It was also useful to talk to other research teams from the University of Helsinki, among whom there were colleagues who are also currently working on projects receiving Research to Business funding from Business Finland or who have already established spinouts.
“We can always reach out to them and ask for advice,” Hacioglu notes.
What if unhealthy fats, such as butter and palm oil, could be replaced in food products with healthy oils? This would benefit both people and the environment. However, the nutritional profile of healthy oils must first be optimised to correspond with unhealthy fats without their adverse health effects. The Oleoflow team is developing a solution to this.
“By means of food science and materials physics, we are able to create a tough structure for healthy oils that will hold together and provide a pleasant mouthfeel,” says Project Planning Officer Anton Nolvi.
“The innovation has great commercial potential. We started with traditional bakery products, but there is great demand for new kinds of fats in the food industry in general.”
The team intends to launch its quest for global market success in North America and Europe. At Slush, they sought interest in their idea among investors to enable the establishment of a business in the near future. The visit to the event was useful.
“Getting feedback from investors helped us fine-tune our message.”
The MammalExpress team is looking for a solution to a problem related to the production of recombinant proteins in mammalian cells. Producing them is extremely expensive, which hinders the development of novel solutions, for example, for the needs of biomedicine and the cosmetics industry.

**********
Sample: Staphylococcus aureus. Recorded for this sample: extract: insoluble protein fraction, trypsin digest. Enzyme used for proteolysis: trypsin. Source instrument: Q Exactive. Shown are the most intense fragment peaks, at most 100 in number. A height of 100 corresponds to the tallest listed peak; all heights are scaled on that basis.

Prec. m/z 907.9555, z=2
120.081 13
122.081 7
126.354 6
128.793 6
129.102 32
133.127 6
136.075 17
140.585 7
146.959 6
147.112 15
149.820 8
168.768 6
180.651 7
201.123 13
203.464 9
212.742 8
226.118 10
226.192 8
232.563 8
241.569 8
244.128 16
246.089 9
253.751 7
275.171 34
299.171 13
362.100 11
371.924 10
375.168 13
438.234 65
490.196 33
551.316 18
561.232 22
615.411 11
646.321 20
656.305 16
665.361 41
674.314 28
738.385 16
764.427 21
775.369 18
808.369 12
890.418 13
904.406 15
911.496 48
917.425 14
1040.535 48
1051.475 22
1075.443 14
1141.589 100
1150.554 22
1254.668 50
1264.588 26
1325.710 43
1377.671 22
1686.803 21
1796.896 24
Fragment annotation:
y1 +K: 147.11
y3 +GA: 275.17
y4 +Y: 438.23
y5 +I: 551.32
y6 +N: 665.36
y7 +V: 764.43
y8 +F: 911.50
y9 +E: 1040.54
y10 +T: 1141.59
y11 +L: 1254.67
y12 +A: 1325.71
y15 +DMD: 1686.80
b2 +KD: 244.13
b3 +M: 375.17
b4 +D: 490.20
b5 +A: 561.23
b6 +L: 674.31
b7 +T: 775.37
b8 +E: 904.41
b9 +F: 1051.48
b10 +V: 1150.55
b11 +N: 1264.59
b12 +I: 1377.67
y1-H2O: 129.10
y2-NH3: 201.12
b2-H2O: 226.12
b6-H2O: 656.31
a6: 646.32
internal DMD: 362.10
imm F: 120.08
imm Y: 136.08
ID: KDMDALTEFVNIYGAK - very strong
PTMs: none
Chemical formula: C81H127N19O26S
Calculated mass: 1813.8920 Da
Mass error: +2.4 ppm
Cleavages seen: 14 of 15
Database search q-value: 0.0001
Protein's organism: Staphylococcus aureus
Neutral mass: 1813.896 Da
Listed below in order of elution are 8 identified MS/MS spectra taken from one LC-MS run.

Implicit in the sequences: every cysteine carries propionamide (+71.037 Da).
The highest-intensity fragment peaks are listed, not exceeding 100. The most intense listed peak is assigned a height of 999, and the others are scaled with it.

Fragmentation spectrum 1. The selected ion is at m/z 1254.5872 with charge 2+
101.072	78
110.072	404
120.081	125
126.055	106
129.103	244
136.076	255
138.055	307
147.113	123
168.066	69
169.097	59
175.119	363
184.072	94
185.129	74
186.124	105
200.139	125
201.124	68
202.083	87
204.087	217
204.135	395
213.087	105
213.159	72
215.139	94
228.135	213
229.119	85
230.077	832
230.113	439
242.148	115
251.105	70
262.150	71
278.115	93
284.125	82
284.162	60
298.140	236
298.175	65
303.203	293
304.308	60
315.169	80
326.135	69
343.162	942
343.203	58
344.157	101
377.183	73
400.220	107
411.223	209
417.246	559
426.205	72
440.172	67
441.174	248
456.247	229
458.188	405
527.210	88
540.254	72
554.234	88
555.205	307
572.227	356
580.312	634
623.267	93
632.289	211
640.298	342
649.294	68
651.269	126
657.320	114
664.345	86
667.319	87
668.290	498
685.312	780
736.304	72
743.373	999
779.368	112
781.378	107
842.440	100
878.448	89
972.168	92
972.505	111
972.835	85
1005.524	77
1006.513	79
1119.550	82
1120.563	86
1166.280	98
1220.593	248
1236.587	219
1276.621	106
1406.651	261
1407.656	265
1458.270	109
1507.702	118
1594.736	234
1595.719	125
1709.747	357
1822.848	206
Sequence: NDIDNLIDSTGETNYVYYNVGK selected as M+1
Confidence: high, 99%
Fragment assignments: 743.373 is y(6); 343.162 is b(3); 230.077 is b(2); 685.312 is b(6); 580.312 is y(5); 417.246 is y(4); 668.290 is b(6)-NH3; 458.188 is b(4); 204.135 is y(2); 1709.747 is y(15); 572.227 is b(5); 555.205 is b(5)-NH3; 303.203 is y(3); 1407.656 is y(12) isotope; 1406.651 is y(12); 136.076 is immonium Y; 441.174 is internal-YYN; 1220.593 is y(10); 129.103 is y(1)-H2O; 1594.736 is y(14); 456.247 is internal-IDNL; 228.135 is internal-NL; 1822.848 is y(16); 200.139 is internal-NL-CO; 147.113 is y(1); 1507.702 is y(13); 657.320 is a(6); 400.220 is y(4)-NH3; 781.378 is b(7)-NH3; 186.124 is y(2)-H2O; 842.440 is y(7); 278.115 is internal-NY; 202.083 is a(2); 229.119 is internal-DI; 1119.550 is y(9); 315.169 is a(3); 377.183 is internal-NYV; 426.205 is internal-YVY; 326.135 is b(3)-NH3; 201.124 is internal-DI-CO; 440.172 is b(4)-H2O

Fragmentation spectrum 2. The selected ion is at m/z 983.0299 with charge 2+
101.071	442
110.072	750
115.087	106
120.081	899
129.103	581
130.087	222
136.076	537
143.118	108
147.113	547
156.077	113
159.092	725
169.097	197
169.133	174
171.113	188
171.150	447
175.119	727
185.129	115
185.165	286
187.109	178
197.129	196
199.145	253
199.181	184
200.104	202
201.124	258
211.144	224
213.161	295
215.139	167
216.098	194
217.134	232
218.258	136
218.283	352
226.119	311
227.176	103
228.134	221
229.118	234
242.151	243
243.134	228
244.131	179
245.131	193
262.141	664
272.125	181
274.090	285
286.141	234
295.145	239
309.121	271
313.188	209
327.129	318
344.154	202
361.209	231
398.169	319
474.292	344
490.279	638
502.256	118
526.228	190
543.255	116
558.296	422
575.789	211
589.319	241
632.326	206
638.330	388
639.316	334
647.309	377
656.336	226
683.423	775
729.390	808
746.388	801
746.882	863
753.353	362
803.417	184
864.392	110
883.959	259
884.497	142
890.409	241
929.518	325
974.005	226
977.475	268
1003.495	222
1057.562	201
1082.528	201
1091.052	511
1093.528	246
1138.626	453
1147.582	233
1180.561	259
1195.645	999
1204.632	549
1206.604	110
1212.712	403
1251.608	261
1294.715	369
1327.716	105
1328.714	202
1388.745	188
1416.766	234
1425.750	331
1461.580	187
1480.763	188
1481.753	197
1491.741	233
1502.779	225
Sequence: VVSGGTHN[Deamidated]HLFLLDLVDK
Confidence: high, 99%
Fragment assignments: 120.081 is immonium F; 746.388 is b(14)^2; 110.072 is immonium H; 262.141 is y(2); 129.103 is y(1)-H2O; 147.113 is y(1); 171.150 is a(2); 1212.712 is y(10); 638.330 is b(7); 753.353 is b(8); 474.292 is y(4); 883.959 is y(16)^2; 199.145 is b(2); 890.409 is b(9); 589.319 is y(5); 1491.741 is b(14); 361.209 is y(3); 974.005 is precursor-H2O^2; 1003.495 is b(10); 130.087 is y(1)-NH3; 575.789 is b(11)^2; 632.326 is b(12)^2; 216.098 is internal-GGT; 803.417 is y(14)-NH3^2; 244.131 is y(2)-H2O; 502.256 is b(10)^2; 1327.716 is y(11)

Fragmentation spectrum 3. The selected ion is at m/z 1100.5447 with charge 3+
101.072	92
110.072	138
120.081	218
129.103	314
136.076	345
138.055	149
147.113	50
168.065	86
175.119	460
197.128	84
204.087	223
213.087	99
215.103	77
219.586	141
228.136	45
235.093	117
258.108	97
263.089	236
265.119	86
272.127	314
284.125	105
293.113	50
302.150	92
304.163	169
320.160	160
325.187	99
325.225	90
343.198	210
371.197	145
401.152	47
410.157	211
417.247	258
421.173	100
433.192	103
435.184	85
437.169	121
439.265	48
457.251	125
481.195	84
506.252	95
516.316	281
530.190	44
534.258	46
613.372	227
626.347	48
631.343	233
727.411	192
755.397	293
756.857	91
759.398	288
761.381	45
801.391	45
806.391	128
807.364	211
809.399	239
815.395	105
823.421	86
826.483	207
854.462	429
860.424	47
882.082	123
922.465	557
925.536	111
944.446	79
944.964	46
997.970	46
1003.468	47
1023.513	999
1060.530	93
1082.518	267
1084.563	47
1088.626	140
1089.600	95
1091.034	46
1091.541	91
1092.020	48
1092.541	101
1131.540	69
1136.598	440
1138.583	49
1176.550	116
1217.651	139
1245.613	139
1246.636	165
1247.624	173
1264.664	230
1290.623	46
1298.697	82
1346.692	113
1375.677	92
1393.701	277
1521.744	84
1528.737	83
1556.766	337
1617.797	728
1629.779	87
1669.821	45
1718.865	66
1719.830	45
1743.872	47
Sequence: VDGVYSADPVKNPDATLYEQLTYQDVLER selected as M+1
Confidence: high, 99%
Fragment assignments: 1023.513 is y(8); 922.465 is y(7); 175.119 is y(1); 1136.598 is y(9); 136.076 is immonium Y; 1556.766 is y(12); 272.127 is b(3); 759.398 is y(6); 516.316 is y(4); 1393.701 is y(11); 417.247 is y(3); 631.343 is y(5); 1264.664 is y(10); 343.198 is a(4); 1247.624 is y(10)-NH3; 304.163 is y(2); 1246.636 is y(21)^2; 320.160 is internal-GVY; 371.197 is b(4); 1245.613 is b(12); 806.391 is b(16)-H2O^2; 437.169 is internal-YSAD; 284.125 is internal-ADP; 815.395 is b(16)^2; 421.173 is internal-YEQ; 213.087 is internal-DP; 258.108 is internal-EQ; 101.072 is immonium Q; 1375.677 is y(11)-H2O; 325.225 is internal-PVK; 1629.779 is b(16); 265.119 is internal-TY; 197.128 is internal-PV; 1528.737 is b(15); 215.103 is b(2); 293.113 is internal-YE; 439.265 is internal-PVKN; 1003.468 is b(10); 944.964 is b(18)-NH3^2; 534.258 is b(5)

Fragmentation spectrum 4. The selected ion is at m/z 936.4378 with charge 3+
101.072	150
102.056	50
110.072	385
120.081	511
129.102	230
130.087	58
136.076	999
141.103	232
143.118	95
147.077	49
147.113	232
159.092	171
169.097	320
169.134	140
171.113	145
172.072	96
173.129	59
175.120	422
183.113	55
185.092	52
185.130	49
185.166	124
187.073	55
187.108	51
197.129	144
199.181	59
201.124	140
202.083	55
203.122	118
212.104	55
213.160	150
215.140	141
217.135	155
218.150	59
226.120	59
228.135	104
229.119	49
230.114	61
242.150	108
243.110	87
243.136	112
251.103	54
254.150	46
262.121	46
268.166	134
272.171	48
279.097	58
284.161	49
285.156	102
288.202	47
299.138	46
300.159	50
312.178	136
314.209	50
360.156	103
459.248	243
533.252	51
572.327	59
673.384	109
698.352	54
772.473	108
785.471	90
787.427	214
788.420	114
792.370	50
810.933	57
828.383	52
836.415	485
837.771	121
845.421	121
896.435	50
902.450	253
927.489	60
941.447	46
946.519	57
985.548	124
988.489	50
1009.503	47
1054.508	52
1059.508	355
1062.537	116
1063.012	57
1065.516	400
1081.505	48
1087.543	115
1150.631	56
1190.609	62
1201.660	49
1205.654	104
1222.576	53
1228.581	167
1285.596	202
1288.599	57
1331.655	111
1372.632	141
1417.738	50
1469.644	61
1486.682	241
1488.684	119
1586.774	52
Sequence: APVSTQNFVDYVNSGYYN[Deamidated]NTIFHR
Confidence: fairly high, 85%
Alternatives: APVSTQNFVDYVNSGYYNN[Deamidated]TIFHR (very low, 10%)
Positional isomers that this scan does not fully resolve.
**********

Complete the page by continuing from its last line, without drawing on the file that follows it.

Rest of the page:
“Our goal is to lower the cost of producing recombinant proteins. This way, cell cultures can be used to accelerate, for example, agricultural production and stem cell research leading to better drugs,” says Associate Professor Jaan-Olle Andressoo.
The team hopes to establish a spinout by 2024. The team headed to the startup event to obtain preliminary feedback from stakeholders and gain renewed energy from the success stories of others.
“Slush was an excellent motivator,” Andressoo says.
One of the Slush veterans of the University of Helsinki is Uute Scientific, a spinout whose ‘biodiversity powder’ can be added to, for example, skin creams. The powder boosts immune system development in urban conditions, reducing the risk of allergies and autoimmune diseases.
The business already has 13 clients, who have launched a total of more than 40 products to the consumer market.
“Commercialisation has got off to a good start,” says CEO Kari Sinivuori.
The next goal is to secure world-class cosmetics giants as clients and expand the use of the powder into medicinal creams. At Slush, the team sought connections with international funders, and succeeded.
“I was overwhelmed by the presence of so many professionals from a range of fields. I spoke to investors, researchers and employees of other businesses,” says Project Manager Johanna Kalmari, who took part in the event for the first time.
At a breakfast session for decision-makers organised by the University of Helsinki, the team also had the chance to talk to politicians. Sinivuori believes that good discussions can have a tangible effect on policymaking.
“You’d imagine that research funding won’t be the first thing to be cut.”